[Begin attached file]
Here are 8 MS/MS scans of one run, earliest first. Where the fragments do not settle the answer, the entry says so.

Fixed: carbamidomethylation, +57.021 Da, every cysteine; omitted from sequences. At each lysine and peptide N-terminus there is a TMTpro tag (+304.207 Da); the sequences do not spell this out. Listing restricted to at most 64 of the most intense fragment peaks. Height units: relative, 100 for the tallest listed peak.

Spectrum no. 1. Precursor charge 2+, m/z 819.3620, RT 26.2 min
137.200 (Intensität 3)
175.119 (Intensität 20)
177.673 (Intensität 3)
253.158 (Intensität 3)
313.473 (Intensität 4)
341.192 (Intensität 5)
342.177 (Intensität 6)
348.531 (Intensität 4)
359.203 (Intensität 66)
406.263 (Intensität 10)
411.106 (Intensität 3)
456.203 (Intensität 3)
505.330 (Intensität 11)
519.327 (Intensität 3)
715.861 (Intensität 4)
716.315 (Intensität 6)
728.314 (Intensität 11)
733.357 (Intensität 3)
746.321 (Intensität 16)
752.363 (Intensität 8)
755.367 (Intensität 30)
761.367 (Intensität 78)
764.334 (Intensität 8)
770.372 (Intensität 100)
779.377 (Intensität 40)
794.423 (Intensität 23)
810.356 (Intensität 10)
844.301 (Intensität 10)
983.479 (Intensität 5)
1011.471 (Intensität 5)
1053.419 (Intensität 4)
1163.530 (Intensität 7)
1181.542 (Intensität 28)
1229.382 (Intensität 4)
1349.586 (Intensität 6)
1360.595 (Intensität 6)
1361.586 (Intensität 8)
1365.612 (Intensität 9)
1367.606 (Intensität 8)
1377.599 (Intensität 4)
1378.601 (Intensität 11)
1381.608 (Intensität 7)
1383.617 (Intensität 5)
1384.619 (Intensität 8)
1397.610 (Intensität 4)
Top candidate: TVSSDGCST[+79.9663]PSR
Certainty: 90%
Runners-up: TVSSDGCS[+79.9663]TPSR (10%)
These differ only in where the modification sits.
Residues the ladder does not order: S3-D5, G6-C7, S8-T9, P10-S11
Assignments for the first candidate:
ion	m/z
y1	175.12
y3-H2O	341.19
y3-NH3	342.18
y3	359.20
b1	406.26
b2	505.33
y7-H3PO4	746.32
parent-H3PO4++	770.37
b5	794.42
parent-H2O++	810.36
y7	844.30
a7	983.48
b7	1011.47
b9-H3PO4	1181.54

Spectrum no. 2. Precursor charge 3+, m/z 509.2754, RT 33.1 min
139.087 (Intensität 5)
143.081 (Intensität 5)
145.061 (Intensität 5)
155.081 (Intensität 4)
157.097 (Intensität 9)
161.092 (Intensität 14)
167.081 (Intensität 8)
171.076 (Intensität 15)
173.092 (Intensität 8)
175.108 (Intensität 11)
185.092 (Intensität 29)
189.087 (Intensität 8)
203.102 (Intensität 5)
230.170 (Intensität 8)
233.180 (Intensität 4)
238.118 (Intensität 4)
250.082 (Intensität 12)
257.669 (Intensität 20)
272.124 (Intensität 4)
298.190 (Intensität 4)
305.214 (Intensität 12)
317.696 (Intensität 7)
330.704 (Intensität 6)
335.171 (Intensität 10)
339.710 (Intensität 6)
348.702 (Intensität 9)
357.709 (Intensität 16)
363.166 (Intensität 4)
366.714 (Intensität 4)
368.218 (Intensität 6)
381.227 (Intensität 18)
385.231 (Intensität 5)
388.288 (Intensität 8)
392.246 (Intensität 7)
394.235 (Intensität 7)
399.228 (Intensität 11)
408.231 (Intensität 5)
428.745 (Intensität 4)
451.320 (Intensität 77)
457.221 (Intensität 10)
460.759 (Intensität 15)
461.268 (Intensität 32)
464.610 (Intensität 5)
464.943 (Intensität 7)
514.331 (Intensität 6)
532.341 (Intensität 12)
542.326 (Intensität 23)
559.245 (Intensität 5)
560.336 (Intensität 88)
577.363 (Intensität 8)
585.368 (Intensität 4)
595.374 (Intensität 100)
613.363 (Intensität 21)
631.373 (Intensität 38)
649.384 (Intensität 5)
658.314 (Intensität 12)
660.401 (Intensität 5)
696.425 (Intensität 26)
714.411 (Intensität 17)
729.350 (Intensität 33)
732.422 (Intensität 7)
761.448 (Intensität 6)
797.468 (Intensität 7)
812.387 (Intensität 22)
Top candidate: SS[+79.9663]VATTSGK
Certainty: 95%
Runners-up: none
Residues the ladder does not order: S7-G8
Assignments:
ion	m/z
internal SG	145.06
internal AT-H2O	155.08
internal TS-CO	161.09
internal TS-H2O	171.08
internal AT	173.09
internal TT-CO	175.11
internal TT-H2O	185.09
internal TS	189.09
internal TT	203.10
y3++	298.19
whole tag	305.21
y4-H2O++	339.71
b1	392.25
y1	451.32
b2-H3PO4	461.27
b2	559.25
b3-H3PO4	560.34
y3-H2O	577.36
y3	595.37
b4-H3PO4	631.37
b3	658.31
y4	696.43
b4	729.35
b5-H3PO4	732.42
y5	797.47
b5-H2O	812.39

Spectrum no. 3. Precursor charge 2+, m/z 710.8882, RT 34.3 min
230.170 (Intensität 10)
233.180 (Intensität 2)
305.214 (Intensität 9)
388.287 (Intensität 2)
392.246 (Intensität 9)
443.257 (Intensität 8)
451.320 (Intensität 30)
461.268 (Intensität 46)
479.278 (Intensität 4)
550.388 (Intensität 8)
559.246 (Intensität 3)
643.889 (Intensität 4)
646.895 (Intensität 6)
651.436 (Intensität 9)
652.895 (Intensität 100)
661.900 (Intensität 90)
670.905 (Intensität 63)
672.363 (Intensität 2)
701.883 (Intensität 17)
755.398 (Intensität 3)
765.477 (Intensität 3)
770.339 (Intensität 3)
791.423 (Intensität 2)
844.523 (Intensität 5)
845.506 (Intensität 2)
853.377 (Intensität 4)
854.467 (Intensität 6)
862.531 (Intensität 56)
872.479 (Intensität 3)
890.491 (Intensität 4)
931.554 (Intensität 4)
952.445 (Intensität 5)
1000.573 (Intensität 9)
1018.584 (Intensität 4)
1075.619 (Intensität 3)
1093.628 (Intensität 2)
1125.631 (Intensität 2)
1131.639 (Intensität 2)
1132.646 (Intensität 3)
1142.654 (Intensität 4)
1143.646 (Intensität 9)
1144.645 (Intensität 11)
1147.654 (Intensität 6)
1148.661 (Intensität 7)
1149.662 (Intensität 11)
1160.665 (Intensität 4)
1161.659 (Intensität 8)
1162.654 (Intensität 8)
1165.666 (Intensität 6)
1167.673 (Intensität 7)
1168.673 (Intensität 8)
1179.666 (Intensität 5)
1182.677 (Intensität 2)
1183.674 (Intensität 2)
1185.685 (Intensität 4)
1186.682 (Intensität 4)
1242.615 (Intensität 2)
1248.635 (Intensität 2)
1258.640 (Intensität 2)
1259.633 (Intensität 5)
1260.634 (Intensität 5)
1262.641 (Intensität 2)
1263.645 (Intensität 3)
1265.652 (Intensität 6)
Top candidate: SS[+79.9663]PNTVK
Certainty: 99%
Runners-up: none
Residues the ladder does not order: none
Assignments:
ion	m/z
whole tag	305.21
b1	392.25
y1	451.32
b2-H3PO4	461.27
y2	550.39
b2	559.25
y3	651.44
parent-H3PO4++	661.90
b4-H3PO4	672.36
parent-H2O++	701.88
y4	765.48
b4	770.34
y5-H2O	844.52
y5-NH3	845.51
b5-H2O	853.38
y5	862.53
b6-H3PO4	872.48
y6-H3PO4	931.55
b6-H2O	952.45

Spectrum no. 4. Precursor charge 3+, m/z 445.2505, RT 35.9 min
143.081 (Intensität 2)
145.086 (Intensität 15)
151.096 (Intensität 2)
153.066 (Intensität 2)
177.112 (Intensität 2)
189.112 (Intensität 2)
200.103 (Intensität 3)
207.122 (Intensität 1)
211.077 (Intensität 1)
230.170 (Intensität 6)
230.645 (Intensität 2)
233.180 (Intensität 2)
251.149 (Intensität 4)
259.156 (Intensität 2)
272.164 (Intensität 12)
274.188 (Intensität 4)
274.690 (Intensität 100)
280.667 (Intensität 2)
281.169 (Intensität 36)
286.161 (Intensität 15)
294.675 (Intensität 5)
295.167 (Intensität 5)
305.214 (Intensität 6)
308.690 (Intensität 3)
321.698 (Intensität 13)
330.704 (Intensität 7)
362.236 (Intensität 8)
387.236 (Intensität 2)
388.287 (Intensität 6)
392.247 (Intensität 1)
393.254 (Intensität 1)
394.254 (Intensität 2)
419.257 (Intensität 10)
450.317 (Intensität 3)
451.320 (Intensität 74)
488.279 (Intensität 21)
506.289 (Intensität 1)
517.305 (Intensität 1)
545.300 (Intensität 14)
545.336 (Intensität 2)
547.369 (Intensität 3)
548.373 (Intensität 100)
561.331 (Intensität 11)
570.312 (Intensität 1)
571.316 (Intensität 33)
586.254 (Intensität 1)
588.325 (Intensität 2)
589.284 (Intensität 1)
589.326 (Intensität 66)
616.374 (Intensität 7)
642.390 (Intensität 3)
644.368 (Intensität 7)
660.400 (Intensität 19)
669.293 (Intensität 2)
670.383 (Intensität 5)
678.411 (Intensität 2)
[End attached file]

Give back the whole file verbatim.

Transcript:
Here are 8 MS/MS scans of one run, earliest first. Where the fragments do not settle the answer, the entry says so.

Fixed: carbamidomethylation, +57.021 Da, every cysteine; omitted from sequences. At each lysine and peptide N-terminus there is a TMTpro tag (+304.207 Da); the sequences do not spell this out. Listing restricted to at most 64 of the most intense fragment peaks. Height units: relative, 100 for the tallest listed peak.

Spectrum no. 1. Precursor charge 2+, m/z 819.3620, RT 26.2 min
137.200 (Intensität 3)
175.119 (Intensität 20)
177.673 (Intensität 3)
253.158 (Intensität 3)
313.473 (Intensität 4)
341.192 (Intensität 5)
342.177 (Intensität 6)
348.531 (Intensität 4)
359.203 (Intensität 66)
406.263 (Intensität 10)
411.106 (Intensität 3)
456.203 (Intensität 3)
505.330 (Intensität 11)
519.327 (Intensität 3)
715.861 (Intensität 4)
716.315 (Intensität 6)
728.314 (Intensität 11)
733.357 (Intensität 3)
746.321 (Intensität 16)
752.363 (Intensität 8)
755.367 (Intensität 30)
761.367 (Intensität 78)
764.334 (Intensität 8)
770.372 (Intensität 100)
779.377 (Intensität 40)
794.423 (Intensität 23)
810.356 (Intensität 10)
844.301 (Intensität 10)
983.479 (Intensität 5)
1011.471 (Intensität 5)
1053.419 (Intensität 4)
1163.530 (Intensität 7)
1181.542 (Intensität 28)
1229.382 (Intensität 4)
1349.586 (Intensität 6)
1360.595 (Intensität 6)
1361.586 (Intensität 8)
1365.612 (Intensität 9)
1367.606 (Intensität 8)
1377.599 (Intensität 4)
1378.601 (Intensität 11)
1381.608 (Intensität 7)
1383.617 (Intensität 5)
1384.619 (Intensität 8)
1397.610 (Intensität 4)
Top candidate: TVSSDGCST[+79.9663]PSR
Certainty: 90%
Runners-up: TVSSDGCS[+79.9663]TPSR (10%)
These differ only in where the modification sits.
Residues the ladder does not order: S3-D5, G6-C7, S8-T9, P10-S11
Assignments for the first candidate:
ion	m/z
y1	175.12
y3-H2O	341.19
y3-NH3	342.18
y3	359.20
b1	406.26
b2	505.33
y7-H3PO4	746.32
parent-H3PO4++	770.37
b5	794.42
parent-H2O++	810.36
y7	844.30
a7	983.48
b7	1011.47
b9-H3PO4	1181.54

Spectrum no. 2. Precursor charge 3+, m/z 509.2754, RT 33.1 min
139.087 (Intensität 5)
143.081 (Intensität 5)
145.061 (Intensität 5)
155.081 (Intensität 4)
157.097 (Intensität 9)
161.092 (Intensität 14)
167.081 (Intensität 8)
171.076 (Intensität 15)
173.092 (Intensität 8)
175.108 (Intensität 11)
185.092 (Intensität 29)
189.087 (Intensität 8)
203.102 (Intensität 5)
230.170 (Intensität 8)
233.180 (Intensität 4)
238.118 (Intensität 4)
250.082 (Intensität 12)
257.669 (Intensität 20)
272.124 (Intensität 4)
298.190 (Intensität 4)
305.214 (Intensität 12)
317.696 (Intensität 7)
330.704 (Intensität 6)
335.171 (Intensität 10)
339.710 (Intensität 6)
348.702 (Intensität 9)
357.709 (Intensität 16)
363.166 (Intensität 4)
366.714 (Intensität 4)
368.218 (Intensität 6)
381.227 (Intensität 18)
385.231 (Intensität 5)
388.288 (Intensität 8)
392.246 (Intensität 7)
394.235 (Intensität 7)
399.228 (Intensität 11)
408.231 (Intensität 5)
428.745 (Intensität 4)
451.320 (Intensität 77)
457.221 (Intensität 10)
460.759 (Intensität 15)
461.268 (Intensität 32)
464.610 (Intensität 5)
464.943 (Intensität 7)
514.331 (Intensität 6)
532.341 (Intensität 12)
542.326 (Intensität 23)
559.245 (Intensität 5)
560.336 (Intensität 88)
577.363 (Intensität 8)
585.368 (Intensität 4)
595.374 (Intensität 100)
613.363 (Intensität 21)
631.373 (Intensität 38)
649.384 (Intensität 5)
658.314 (Intensität 12)
660.401 (Intensität 5)
696.425 (Intensität 26)
714.411 (Intensität 17)
729.350 (Intensität 33)
732.422 (Intensität 7)
761.448 (Intensität 6)
797.468 (Intensität 7)
812.387 (Intensität 22)
Top candidate: SS[+79.9663]VATTSGK
Certainty: 95%
Runners-up: none
Residues the ladder does not order: S7-G8
Assignments:
ion	m/z
internal SG	145.06
internal AT-H2O	155.08
internal TS-CO	161.09
internal TS-H2O	171.08
internal AT	173.09
internal TT-CO	175.11
internal TT-H2O	185.09
internal TS	189.09
internal TT	203.10
y3++	298.19
whole tag	305.21
y4-H2O++	339.71
b1	392.25
y1	451.32
b2-H3PO4	461.27
b2	559.25
b3-H3PO4	560.34
y3-H2O	577.36
y3	595.37
b4-H3PO4	631.37
b3	658.31
y4	696.43
b4	729.35
b5-H3PO4	732.42
y5	797.47
b5-H2O	812.39

Spectrum no. 3. Precursor charge 2+, m/z 710.8882, RT 34.3 min
230.170 (Intensität 10)
233.180 (Intensität 2)
305.214 (Intensität 9)
388.287 (Intensität 2)
392.246 (Intensität 9)
443.257 (Intensität 8)
451.320 (Intensität 30)
461.268 (Intensität 46)
479.278 (Intensität 4)
550.388 (Intensität 8)
559.246 (Intensität 3)
643.889 (Intensität 4)
646.895 (Intensität 6)
651.436 (Intensität 9)
652.895 (Intensität 100)
661.900 (Intensität 90)
670.905 (Intensität 63)
672.363 (Intensität 2)
701.883 (Intensität 17)
755.398 (Intensität 3)
765.477 (Intensität 3)
770.339 (Intensität 3)
791.423 (Intensität 2)
844.523 (Intensität 5)
845.506 (Intensität 2)
853.377 (Intensität 4)
854.467 (Intensität 6)
862.531 (Intensität 56)
872.479 (Intensität 3)
890.491 (Intensität 4)
931.554 (Intensität 4)
952.445 (Intensität 5)
1000.573 (Intensität 9)
1018.584 (Intensität 4)
1075.619 (Intensität 3)
1093.628 (Intensität 2)
1125.631 (Intensität 2)
1131.639 (Intensität 2)
1132.646 (Intensität 3)
1142.654 (Intensität 4)
1143.646 (Intensität 9)
1144.645 (Intensität 11)
1147.654 (Intensität 6)
1148.661 (Intensität 7)
1149.662 (Intensität 11)
1160.665 (Intensität 4)
1161.659 (Intensität 8)
1162.654 (Intensität 8)
1165.666 (Intensität 6)
1167.673 (Intensität 7)
1168.673 (Intensität 8)
1179.666 (Intensität 5)
1182.677 (Intensität 2)
1183.674 (Intensität 2)
1185.685 (Intensität 4)
1186.682 (Intensität 4)
1242.615 (Intensität 2)
1248.635 (Intensität 2)
1258.640 (Intensität 2)
1259.633 (Intensität 5)
1260.634 (Intensität 5)
1262.641 (Intensität 2)
1263.645 (Intensität 3)
1265.652 (Intensität 6)
Top candidate: SS[+79.9663]PNTVK
Certainty: 99%
Runners-up: none
Residues the ladder does not order: none
Assignments:
ion	m/z
whole tag	305.21
b1	392.25
y1	451.32
b2-H3PO4	461.27
y2	550.39
b2	559.25
y3	651.44
parent-H3PO4++	661.90
b4-H3PO4	672.36
parent-H2O++	701.88
y4	765.48
b4	770.34
y5-H2O	844.52
y5-NH3	845.51
b5-H2O	853.38
y5	862.53
b6-H3PO4	872.48
y6-H3PO4	931.55
b6-H2O	952.45

Spectrum no. 4. Precursor charge 3+, m/z 445.2505, RT 35.9 min
143.081 (Intensität 2)
145.086 (Intensität 15)
151.096 (Intensität 2)
153.066 (Intensität 2)
177.112 (Intensität 2)
189.112 (Intensität 2)
200.103 (Intensität 3)
207.122 (Intensität 1)
211.077 (Intensität 1)
230.170 (Intensität 6)
230.645 (Intensität 2)
233.180 (Intensität 2)
251.149 (Intensität 4)
259.156 (Intensität 2)
272.164 (Intensität 12)
274.188 (Intensität 4)
274.690 (Intensität 100)
280.667 (Intensität 2)
281.169 (Intensität 36)
286.161 (Intensität 15)
294.675 (Intensität 5)
295.167 (Intensität 5)
305.214 (Intensität 6)
308.690 (Intensität 3)
321.698 (Intensität 13)
330.704 (Intensität 7)
362.236 (Intensität 8)
387.236 (Intensität 2)
388.287 (Intensität 6)
392.247 (Intensität 1)
393.254 (Intensität 1)
394.254 (Intensität 2)
419.257 (Intensität 10)
450.317 (Intensität 3)
451.320 (Intensität 74)
488.279 (Intensität 21)
506.289 (Intensität 1)
517.305 (Intensität 1)
545.300 (Intensität 14)
545.336 (Intensität 2)
547.369 (Intensität 3)
548.373 (Intensität 100)
561.331 (Intensität 11)
570.312 (Intensität 1)
571.316 (Intensität 33)
586.254 (Intensität 1)
588.325 (Intensität 2)
589.284 (Intensität 1)
589.326 (Intensität 66)
616.374 (Intensität 7)
642.390 (Intensität 3)
644.368 (Intensität 7)
660.400 (Intensität 19)
669.293 (Intensität 2)
670.383 (Intensität 5)
678.411 (Intensität 2)